Critics call for wide-ranging, structural reforms to ensure problems encountered after Sandy don’t happen again
Amid the stress and confusion in the immediate aftermath of Superstorm Sandy, residents of coastal communities found themselves struggling to comprehend their losses and how to begin to put things back together.
They contacted their insurance companies to file flood claims — but many of them didn’t fully understand the process or their rights.
“What happened to a lot of people was the adjuster that came out would fill out a proof-of-loss form for the homeowner and then say, ‘Here. This is how much you’re getting.’ And a lot of people didn’t even get a copy,” said Amy Bach, who runs, a national insurance consumer advocacy group.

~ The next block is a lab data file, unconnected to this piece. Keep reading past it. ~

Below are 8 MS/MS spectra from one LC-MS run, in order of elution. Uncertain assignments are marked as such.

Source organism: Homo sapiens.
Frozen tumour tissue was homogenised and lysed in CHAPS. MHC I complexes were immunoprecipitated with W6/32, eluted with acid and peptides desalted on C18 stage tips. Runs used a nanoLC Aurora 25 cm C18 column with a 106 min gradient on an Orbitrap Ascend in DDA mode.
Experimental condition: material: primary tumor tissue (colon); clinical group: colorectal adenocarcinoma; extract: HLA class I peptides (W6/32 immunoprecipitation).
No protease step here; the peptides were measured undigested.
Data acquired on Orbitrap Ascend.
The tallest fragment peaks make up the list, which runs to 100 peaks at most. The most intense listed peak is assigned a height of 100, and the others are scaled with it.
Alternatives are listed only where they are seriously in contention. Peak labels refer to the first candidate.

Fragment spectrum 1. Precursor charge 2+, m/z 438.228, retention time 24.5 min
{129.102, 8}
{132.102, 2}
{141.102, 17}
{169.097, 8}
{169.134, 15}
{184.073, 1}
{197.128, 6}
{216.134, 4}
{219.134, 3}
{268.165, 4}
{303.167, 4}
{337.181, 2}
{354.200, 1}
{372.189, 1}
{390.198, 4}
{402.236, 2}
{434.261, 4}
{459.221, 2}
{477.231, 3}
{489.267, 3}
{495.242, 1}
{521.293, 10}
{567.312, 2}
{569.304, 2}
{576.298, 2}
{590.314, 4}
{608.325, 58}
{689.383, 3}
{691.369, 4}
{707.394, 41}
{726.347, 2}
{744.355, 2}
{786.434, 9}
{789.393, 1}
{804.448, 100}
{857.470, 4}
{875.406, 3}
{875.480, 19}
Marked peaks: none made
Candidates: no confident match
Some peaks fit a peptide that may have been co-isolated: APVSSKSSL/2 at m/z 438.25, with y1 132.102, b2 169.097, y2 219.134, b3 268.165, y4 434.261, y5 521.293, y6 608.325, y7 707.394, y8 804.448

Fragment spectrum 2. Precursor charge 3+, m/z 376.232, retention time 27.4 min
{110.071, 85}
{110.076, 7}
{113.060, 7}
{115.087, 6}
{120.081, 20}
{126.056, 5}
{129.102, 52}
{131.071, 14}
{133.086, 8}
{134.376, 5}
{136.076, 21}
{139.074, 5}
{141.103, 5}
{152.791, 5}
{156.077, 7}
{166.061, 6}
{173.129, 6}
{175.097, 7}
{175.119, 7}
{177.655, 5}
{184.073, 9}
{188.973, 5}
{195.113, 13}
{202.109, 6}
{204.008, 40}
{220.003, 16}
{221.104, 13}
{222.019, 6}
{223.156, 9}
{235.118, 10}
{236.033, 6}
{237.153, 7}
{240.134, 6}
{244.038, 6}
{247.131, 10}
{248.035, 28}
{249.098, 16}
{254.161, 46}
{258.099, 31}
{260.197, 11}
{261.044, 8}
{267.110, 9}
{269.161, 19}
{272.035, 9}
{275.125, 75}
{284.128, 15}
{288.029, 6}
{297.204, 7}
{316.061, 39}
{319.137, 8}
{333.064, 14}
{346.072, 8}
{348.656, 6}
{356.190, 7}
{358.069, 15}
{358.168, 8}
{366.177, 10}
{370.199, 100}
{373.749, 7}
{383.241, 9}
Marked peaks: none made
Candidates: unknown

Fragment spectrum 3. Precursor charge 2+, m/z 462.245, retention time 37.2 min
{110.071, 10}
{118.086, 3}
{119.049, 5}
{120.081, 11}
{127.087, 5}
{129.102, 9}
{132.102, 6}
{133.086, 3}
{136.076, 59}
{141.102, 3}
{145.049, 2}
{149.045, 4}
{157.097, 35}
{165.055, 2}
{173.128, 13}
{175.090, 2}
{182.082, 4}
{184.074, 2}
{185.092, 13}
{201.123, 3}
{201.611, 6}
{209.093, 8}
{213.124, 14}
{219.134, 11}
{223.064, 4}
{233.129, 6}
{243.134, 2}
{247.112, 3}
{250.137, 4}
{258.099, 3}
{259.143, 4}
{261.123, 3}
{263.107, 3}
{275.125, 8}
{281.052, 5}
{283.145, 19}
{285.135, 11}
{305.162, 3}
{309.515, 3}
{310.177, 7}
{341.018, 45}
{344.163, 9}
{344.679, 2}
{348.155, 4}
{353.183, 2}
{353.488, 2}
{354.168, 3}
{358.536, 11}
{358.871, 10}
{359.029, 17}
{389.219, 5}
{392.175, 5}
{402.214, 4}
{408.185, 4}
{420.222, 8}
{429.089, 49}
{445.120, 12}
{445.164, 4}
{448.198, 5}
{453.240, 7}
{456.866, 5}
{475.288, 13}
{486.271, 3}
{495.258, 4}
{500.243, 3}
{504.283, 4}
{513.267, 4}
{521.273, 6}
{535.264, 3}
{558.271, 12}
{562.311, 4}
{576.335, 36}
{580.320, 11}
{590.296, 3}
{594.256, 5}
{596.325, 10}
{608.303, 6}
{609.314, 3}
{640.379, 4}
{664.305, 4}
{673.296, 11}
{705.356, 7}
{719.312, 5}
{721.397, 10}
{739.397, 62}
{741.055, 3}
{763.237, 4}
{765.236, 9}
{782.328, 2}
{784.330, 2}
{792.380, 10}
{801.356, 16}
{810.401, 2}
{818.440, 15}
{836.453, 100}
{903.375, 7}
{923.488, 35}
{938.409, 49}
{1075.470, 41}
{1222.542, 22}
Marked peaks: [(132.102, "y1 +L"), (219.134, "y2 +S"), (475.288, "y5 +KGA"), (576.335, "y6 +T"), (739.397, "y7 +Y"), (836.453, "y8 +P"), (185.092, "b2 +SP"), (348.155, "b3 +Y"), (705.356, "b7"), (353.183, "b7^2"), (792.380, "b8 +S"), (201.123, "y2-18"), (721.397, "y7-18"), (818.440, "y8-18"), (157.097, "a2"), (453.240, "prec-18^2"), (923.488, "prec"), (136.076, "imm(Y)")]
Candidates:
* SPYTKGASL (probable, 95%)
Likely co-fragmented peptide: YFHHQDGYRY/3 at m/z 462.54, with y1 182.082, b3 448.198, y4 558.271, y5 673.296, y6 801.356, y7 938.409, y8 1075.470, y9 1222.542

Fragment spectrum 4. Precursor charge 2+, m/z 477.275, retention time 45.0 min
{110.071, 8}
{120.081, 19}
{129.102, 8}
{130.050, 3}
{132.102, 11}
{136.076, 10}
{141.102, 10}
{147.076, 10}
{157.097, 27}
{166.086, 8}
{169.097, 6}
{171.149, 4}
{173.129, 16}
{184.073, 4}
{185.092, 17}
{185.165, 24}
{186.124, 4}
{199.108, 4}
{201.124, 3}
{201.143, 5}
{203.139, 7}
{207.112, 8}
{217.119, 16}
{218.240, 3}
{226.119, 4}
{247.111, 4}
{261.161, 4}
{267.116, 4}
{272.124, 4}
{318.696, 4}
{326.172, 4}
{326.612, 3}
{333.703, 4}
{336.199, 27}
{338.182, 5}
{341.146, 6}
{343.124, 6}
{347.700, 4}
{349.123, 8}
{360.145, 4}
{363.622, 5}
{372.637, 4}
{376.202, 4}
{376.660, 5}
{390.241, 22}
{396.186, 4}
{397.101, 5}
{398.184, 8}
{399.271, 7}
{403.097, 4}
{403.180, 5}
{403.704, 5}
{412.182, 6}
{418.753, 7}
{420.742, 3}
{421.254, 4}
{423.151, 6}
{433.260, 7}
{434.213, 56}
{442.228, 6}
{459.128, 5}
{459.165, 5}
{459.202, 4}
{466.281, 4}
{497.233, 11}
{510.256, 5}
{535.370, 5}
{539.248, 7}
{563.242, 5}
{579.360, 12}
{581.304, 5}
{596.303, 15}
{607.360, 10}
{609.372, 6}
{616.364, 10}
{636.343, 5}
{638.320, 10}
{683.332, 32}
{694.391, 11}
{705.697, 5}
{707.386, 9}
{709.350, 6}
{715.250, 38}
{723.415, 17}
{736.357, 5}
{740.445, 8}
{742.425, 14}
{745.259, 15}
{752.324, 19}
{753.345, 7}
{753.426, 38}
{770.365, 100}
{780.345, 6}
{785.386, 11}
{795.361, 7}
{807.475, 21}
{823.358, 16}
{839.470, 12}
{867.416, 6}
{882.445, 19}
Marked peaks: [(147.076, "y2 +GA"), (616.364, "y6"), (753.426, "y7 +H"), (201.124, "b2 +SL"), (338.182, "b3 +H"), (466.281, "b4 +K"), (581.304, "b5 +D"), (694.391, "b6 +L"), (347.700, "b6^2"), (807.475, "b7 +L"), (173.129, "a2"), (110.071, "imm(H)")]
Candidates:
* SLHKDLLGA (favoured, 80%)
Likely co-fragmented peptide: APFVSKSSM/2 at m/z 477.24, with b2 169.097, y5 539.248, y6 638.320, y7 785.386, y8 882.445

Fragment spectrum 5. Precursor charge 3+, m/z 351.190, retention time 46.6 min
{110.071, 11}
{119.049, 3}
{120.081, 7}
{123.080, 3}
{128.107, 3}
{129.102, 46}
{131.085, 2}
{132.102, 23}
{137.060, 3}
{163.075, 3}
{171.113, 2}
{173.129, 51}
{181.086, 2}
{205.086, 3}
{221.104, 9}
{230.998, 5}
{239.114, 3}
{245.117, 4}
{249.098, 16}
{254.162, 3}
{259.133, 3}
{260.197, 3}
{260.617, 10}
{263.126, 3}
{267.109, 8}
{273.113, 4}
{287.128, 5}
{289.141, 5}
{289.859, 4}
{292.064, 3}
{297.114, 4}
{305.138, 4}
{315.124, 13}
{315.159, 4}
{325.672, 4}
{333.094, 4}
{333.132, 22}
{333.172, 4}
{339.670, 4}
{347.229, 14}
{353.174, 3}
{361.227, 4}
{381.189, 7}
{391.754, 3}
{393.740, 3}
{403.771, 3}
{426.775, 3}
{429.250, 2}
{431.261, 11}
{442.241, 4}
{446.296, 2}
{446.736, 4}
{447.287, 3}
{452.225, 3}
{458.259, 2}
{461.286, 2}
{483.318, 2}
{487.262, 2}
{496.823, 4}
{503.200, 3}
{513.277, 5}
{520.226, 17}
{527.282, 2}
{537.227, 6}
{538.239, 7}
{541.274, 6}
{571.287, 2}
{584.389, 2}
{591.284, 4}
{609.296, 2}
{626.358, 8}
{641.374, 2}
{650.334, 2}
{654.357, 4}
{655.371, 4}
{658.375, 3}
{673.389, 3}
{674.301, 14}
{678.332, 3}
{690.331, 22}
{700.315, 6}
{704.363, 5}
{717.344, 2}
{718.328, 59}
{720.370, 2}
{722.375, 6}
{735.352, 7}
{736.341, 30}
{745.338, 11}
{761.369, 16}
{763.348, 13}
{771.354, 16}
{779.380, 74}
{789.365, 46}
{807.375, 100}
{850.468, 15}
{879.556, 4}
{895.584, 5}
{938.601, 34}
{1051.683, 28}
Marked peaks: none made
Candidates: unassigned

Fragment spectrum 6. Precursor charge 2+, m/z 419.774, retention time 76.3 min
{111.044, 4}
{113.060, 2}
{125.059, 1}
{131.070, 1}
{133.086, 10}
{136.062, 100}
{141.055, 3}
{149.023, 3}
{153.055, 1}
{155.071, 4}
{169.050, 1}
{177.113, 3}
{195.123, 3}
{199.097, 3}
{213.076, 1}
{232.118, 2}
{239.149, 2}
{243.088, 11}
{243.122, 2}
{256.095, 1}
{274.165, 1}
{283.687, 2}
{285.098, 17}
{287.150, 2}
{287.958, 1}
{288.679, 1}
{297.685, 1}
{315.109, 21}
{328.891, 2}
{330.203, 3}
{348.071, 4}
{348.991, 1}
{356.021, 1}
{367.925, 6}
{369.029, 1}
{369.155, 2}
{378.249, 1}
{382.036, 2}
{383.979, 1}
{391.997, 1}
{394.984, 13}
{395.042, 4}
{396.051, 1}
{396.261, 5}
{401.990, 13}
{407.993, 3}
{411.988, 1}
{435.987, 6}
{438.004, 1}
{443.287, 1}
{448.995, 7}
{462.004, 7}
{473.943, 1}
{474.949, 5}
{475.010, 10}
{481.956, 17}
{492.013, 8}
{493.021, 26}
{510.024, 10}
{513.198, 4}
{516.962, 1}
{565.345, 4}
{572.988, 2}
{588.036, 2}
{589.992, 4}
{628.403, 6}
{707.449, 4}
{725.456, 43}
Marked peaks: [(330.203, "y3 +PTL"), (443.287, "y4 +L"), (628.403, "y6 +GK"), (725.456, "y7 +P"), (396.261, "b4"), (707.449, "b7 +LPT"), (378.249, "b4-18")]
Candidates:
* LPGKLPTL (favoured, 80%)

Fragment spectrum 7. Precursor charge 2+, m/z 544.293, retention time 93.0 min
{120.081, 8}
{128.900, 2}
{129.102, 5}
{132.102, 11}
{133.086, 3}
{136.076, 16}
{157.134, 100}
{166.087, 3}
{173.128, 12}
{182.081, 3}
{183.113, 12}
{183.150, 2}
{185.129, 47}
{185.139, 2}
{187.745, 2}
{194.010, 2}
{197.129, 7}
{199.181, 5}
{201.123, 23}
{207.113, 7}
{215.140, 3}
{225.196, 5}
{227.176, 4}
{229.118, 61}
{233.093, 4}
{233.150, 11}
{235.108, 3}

“They said they didn’t know what the basis was for the settlement offer they got. And a lot of people just overwhelmed by life and overwhelmed by the disaster would sort of sit on it and say, ‘OK. Jeez… I don’t know what I’m going to do with $13,000 when my damage is $80,000, but I don’t really know where to go.’”
Two -and-a-half years later, those problems — a mix ofthat appear to have been commonplace in both those initial inspections and the claims- handling process that followed – are still causing difficulties for storm victims and bogging down d down the state’s long-term recovery.